Kelly, Eleanor King

Submitted by edpope on Fri, 06/11/2015 - 19:30

HCR diary 21.4.1823 at Aders "I found there Ellen's aunt Miss Kelly of the Custom House - she is said to be a very amiable and worthy woman - she may be so - her appearance not altogether favourable - she is very bulky and wears expensive ornaments - her clothes rich but too gay - she is ever talking of great people and her ancestors - Sir Paulet the jailer of Queen Mary of Scotland - and is oracular too in uttering commonplace remarks but I should think she is good-natured and kind-hearted" Ellen and Mrs Aders "were both delighted with Miss K's visit and it is in several respects valuable to them but I thought they took rather too much trouble to make themselves agreeable"

                   25.5.1835 at Aders "A chat - Miss Kelly of the Custom House dead and in debt - even to the Lees!!! There is something in the name of Kelly I am averse to - never did I know or hear of one that I respected"

HCR Reminiscenses 19.10.1857 about Mrs Aders' reputation "And this is certainly a strong testimony in her favour that after her marriage with Mr A: she was noticed by the most respectable of Col Kelly's relations Mrs Kelly (a stately dame I had seen in Euston Square)"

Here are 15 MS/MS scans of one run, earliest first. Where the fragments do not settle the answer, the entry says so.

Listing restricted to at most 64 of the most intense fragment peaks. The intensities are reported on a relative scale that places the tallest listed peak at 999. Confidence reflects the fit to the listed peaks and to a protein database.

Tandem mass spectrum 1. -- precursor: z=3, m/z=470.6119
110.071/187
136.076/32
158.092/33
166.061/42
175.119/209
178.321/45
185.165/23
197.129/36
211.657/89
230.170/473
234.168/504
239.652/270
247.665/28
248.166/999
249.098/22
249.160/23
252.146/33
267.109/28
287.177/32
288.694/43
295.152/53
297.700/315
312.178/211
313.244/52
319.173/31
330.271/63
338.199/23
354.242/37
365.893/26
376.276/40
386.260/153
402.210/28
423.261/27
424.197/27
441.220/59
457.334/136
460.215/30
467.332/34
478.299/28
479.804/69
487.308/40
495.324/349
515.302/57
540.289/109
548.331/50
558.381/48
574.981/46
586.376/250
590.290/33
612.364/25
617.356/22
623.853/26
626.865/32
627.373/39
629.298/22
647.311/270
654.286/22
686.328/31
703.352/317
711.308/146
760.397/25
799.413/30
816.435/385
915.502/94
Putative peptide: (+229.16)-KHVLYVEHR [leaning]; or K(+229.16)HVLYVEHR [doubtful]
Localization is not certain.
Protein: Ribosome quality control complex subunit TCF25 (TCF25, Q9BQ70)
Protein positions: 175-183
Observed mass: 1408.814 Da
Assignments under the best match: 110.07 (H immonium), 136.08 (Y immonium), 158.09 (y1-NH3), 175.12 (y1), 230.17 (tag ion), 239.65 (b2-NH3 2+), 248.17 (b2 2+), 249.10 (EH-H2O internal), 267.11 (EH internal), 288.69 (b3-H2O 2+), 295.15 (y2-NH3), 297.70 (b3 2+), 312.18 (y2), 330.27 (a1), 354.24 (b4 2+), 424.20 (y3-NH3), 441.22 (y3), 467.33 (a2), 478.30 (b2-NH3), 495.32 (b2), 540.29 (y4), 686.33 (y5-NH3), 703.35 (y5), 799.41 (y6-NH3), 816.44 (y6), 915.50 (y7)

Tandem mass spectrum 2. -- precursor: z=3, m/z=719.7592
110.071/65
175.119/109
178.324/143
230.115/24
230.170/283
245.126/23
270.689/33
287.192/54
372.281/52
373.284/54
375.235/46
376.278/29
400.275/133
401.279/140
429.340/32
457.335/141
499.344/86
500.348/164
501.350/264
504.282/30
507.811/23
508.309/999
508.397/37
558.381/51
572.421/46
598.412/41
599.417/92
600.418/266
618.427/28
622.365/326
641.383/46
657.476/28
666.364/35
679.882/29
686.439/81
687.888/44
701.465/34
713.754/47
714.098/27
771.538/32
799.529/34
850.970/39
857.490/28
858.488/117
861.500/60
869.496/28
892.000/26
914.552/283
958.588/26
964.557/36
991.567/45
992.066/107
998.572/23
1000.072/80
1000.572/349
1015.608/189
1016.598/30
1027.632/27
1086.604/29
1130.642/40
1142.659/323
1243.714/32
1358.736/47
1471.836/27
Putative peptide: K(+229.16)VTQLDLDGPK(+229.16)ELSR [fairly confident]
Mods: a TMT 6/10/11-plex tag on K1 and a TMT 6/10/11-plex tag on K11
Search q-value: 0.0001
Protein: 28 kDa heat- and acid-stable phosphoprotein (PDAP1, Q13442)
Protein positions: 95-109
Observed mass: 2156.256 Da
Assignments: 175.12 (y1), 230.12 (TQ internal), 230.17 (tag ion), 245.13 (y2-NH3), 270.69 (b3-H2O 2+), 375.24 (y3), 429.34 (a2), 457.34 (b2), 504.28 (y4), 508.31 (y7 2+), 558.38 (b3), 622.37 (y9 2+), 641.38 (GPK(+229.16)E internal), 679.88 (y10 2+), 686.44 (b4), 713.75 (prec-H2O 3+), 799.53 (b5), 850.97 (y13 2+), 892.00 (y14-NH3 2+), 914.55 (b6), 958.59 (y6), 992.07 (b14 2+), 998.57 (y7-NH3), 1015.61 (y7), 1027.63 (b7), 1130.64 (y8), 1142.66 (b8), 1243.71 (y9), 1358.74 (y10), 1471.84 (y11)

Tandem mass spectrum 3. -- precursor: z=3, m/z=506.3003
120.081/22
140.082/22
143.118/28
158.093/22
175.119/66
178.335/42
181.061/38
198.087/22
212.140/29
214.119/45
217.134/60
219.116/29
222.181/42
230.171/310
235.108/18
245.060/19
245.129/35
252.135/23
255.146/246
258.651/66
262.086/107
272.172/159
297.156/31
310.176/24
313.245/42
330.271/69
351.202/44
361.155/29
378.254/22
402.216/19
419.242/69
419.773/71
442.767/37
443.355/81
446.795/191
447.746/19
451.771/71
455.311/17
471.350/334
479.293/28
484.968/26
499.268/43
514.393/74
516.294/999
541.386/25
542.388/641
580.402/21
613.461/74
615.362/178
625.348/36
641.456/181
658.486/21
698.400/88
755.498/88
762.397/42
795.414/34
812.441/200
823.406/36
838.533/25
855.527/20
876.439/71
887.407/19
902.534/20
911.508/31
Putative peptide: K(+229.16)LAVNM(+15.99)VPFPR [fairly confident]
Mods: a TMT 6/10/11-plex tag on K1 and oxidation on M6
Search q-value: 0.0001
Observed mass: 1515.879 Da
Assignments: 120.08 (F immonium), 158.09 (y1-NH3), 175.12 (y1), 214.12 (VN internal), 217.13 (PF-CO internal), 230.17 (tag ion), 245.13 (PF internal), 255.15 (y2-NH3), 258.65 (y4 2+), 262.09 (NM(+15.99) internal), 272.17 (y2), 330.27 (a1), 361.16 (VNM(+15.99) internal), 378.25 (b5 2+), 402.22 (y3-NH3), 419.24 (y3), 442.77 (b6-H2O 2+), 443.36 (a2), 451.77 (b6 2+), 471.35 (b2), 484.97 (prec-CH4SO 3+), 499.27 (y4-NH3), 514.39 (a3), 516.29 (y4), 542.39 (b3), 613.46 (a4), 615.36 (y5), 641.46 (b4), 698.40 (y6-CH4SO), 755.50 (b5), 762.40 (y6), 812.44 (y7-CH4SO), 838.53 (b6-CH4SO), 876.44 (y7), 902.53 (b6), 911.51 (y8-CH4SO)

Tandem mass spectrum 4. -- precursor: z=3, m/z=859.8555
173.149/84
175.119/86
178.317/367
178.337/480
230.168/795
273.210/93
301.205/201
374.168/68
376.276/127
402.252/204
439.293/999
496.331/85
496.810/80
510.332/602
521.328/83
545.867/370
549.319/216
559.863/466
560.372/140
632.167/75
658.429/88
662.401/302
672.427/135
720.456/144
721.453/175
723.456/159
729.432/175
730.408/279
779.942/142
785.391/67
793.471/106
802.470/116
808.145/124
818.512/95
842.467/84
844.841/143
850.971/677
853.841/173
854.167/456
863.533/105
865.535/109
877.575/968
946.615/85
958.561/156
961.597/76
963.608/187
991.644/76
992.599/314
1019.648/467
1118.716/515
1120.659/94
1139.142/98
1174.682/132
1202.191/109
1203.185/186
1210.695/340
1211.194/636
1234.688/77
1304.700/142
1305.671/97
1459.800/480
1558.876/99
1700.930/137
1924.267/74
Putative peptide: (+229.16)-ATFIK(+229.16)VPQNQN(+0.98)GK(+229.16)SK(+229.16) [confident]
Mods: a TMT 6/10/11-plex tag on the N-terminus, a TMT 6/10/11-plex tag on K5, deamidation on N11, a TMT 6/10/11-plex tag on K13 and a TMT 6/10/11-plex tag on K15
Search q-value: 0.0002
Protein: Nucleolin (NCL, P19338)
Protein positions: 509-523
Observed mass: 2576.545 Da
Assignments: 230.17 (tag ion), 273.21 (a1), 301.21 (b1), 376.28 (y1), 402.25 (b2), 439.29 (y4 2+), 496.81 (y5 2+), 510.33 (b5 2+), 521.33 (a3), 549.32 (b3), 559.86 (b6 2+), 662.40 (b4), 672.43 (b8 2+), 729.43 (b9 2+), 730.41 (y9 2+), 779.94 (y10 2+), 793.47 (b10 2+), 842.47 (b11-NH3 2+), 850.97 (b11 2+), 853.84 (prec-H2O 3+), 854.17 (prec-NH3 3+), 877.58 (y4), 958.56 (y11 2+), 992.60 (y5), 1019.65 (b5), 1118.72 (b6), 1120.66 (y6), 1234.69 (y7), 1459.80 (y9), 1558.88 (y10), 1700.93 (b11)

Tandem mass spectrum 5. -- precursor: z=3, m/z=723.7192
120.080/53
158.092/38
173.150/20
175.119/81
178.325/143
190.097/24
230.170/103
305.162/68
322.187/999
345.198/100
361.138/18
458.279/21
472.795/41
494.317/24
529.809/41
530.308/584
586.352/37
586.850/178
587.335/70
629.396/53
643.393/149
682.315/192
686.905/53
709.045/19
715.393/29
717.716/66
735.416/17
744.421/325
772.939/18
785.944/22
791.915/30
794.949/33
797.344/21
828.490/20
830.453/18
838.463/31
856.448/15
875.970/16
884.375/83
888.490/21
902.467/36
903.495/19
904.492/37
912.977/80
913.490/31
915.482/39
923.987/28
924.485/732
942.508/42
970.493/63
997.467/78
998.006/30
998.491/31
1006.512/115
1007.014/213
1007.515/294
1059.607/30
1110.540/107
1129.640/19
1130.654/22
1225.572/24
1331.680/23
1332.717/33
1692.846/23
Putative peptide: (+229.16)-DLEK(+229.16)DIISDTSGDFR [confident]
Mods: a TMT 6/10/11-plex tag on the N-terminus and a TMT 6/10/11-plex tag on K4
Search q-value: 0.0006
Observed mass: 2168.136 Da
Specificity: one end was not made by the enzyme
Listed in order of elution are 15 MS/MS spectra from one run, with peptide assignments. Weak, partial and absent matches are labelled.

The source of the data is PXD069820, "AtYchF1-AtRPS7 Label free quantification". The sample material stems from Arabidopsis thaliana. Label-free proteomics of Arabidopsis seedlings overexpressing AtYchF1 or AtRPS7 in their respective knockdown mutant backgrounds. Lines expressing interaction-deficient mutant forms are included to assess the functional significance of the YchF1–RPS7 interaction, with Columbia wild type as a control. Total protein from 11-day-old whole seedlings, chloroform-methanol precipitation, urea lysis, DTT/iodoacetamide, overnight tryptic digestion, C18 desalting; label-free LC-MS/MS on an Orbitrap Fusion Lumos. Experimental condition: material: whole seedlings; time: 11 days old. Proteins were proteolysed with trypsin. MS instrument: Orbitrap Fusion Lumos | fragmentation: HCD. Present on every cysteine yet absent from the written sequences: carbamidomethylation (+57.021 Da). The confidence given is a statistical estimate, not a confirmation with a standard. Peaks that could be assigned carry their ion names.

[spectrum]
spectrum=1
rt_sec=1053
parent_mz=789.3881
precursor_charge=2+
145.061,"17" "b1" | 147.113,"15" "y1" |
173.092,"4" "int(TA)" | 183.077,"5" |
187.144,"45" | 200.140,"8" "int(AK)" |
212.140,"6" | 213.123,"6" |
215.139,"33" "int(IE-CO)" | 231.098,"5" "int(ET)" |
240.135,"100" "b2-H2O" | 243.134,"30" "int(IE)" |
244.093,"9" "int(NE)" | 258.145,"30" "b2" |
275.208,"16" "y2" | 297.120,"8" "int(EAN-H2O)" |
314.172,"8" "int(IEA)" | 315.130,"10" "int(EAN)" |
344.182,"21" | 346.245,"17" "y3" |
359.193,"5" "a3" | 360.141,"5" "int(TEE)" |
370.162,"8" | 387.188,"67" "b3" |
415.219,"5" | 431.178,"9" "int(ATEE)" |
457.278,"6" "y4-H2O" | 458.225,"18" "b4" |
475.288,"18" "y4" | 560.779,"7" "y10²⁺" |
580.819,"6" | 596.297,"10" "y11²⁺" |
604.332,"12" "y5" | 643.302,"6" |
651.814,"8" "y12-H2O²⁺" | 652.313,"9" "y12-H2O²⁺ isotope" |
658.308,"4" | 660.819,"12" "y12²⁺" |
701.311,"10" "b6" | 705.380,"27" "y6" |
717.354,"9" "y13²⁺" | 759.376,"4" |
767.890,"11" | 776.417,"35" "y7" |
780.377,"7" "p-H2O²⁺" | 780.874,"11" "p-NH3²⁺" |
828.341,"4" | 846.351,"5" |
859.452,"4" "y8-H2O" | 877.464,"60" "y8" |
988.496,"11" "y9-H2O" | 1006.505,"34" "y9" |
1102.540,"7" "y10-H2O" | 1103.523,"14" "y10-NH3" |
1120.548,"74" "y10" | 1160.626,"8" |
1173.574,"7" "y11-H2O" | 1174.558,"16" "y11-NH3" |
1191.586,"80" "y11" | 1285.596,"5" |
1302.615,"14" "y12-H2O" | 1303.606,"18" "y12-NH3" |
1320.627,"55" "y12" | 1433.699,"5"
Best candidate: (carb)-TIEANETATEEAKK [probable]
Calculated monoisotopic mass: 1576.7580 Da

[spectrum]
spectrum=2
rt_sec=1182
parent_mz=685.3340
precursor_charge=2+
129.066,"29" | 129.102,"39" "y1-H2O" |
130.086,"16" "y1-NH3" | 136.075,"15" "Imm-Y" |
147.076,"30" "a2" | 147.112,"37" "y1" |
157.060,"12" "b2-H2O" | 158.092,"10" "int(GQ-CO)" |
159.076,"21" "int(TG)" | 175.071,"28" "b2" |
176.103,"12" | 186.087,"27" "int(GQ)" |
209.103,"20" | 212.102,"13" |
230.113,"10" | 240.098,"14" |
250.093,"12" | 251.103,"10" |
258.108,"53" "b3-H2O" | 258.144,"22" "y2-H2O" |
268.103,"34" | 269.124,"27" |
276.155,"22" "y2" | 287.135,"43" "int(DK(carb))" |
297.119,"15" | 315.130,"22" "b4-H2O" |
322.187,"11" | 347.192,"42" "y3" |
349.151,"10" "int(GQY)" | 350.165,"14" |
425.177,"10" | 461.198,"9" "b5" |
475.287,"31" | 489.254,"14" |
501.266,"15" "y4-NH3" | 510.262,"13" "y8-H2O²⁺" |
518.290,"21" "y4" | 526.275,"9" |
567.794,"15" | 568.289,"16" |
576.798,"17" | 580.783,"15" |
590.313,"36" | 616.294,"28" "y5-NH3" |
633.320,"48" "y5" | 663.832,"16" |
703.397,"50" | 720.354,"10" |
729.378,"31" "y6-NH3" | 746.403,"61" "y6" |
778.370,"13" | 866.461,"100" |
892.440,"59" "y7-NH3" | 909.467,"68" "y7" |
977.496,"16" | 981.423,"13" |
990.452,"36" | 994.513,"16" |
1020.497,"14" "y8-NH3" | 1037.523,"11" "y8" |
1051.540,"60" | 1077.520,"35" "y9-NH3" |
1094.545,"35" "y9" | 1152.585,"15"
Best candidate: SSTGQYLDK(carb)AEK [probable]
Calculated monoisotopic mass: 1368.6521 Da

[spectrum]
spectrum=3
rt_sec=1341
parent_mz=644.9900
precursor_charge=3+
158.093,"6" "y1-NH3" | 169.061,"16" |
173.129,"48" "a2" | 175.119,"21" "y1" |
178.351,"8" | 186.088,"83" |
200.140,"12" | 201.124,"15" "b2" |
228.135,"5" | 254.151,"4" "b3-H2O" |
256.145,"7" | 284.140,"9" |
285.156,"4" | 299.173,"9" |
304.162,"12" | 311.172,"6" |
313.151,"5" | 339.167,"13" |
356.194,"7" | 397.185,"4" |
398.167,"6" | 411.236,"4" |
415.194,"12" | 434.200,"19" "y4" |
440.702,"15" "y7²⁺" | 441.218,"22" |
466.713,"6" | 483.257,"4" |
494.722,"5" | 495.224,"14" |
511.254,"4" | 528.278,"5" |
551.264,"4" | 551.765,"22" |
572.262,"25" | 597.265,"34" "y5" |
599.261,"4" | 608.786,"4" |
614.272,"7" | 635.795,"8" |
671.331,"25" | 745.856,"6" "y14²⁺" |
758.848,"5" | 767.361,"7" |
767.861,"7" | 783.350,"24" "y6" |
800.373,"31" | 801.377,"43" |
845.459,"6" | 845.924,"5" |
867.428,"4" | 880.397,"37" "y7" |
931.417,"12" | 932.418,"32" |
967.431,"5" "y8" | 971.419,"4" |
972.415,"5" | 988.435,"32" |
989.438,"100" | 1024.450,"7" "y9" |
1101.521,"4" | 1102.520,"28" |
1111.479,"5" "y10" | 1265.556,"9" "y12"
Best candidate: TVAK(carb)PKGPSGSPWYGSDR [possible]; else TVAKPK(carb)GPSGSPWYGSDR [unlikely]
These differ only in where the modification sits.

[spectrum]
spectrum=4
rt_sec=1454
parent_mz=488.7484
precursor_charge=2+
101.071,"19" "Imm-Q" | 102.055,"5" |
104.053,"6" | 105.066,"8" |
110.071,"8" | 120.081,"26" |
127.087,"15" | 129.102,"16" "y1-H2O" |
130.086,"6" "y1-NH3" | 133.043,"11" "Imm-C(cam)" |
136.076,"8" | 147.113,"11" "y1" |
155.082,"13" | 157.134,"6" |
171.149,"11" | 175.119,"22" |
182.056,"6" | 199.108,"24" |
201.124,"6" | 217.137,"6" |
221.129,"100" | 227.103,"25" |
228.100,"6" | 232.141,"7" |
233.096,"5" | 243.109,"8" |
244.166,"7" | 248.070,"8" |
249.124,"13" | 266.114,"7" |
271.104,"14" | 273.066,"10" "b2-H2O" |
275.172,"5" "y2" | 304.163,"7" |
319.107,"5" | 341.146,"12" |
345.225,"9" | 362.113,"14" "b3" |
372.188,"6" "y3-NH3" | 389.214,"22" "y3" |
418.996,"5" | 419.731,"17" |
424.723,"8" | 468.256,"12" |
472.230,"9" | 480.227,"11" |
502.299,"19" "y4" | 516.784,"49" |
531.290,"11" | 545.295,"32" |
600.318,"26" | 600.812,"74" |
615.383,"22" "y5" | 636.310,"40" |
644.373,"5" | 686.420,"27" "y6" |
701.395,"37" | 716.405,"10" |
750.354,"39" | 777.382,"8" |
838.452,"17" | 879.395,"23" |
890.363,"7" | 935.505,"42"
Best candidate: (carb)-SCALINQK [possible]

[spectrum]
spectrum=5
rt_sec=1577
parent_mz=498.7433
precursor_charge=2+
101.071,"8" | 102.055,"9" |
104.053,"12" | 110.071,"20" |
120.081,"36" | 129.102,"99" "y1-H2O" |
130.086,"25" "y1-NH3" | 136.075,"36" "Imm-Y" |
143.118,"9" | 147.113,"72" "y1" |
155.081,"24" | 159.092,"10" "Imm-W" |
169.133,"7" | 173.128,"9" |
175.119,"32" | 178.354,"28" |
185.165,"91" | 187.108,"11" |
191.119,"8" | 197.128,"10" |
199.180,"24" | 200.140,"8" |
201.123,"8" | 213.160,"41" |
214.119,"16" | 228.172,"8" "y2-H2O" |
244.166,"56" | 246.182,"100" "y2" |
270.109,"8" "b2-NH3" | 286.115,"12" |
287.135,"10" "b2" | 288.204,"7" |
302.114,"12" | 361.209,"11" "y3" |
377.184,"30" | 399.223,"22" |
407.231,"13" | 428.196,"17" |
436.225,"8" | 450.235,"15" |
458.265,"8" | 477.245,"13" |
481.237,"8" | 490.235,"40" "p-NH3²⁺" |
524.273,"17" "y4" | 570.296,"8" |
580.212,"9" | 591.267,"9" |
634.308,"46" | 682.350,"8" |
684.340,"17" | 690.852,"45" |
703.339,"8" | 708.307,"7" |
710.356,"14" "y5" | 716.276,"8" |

See mr Background Aricle "3 Wives, 3 Husbands Living". Robinson's comment in 1857 suggests that he had forgotten, or reassessed, the entry of 1835 above. Eleanor King Kelly was the daughter of Redmond Kelly and his wife Bridget, sister of John Parker, Ist Baron Boringdon, father of John Parker (DNB 1772-1840). Captain Redmond Kelly of 91st regiment of foot, Ireland, under the Hon. Cadwallader Blayney, fought at Minden 1759 and married Bridget Parker on 22.2.1760 at Plympton St Mary, Devon. Her father was John Parker of Saltram House and her mother was Catharine, sister of Vere, Lord Poulett. Captain Kelly's regiment was disbanded in 1763 and he was on half-pay of 4s 9d a day till 1778. Part of this time the Kellys may have lived at Hinton St George, Somerset, but by 1768 they were living at Isleworth, Middlesex. (See London Metropolitan Archives ACC/1360 for a loan he was involved in with a neighbour there). In "The English Militia" etc by J R Western (1965) p 334-5 the story was told of Kelly's being brought in as a regular soldier to sort out the supposedly inefficient Devon militia regiments , with the support of his relative Lord Poulett the Lord Lieutenant of Devon. He served there from 1778 to 1783. His three sons Montagu Henry, John Francis and Redmond Hinton, went to Westminster school and Redmond Kelly lived his last years at Deans Yard, virtually part of the school. From there he voted for Hood in 1788 and Gardner in 1796, his will was dated 11.4.1798 and he was buried in St Margaret's Westminster towards the end of April 1798. Administration was granted to Eleanor King Kelly, Bridget her mother having renounced. Bridget Kelly of Queen Street, St George Hanover Square, was buried at St Margaret's Westminster on 1.1.1806 and administartion of her estate was again granted to Eleanor King Kelly, who obtained the post of housekeeper to the Custom House. On p222 of Gronow's Reminiscenses was a description of John Francis Kelly. "Among the odd characters I have met with, I do not recollect anyone more eccentric than the late Lieutenent-Colonel Kelly, of the First Foot Guards, who was the vainest man I ever encountered. He was a thin, emaciated-looking dandy, but had all the bearing of the gentleman. He was haughty in the extreme, and very fond of dress; his boots were so well varnished that the polish now in use could not surpass Kelly's blacking in brilliancy; his pantaloons were made of the finest leather, and his coats were inimitable: in short, his dress was considered perfect. His sister held the place of housekeeper to the Custom-house, and when it was burnt down, Kelly was burnt with it, in endeavouring to save his favourite boots." Gronow went on to describe how Beau Brummell and other dandies vied to secure the services of his valet. A full report of the Custom House fire can be found in the appendix to the Annual Register for 1814, p13. The fire was on 12.2.1814 and Kelly died from his injuries, added to complaints he had incurred during military service, on 23.2.1814 and was buried with his parents at St Margarets Westminster on 3.3.1814, aged 41. He had been promoted to Major General in 1813 but the report referred to him as Colonel Kelly. Eleanor King Kelly, her sister, and her brother Captain Hinton Kelly, all escaped, though "almost naked", and the Colonel was reported as saving his sister (rather than his boots). Two orphan girls Miss Kelly had taken on as servants perished in the flames. On 5.9.1820 Miss Kelly's sister Susan Barbara married George Bartholomew Pocock of York Street, Marylebone at All Hallows, Barking, and her husband was knighted (as Captain of Gentleman Pensioners) on 8.8.1821. See Griggs, Letters of Samuel Taylor Coleridge, letters 1578, 1579, 1586 and 1609 for Coleridge's hopes of a sinecure as Paymaster to the Gentleman Pensioners in which Sir George Pocock is referred to as Mrs Aders' brother in law (not to be confused with Sir George Pocock 1765-1840). George Bartholomew Pocock was son of Thomas Pocock gent of Langley Farm, Hampstead Norris, Berkshire whose will was proved PCC 1831 and who had married Ann Bartholomew at Aldworth, Berks on 30.10.1775. In the 1851 census the Pococks were living at York Street and Lady Pocock's age was given as 74, born St George Somerset. However her burial record on 26.3.1854 gave her age as "about 86". The will of Eleanor King Kelly PCC 1835 and dated 3.3.1830 mentioned among others her brother in law Sir George Pocock, her first cousin Capt William Kelly of Stilton, Hunts, her cousin James Kelly, her 2nd cousin Eleanor King Kelly, her niece Eleanor King Kelly, and Mrs Ley of Half Moon St, and said "to my heart felt sorrow I fear I shall die insolvent but it is a comfort to my soul that it is not from any extravagance of my own but the wish to save a Brother which after ruining myself I failed in doing". The brother was probably Redmond Hinton, who had obtained a BA at ChristChuch Oxford in 1801, and served in Surinam in 1804 as Lt in 64th Regt of foot, became Captain 1810, went on half pay in 1817, and sold out his half pay in 1825 (Westminster Alumni) where it also said he died in 1831, but a Redmond Hinton Kelly was discharged from the Kings Bench debtor's prison on 18.12.1833. For the other brother Montagu Henry kelly, see his entry. Eleanor King Kelly was buried at St Dunstan in the East in 1835 her age given as 73 (FindMyPast record, original not seen)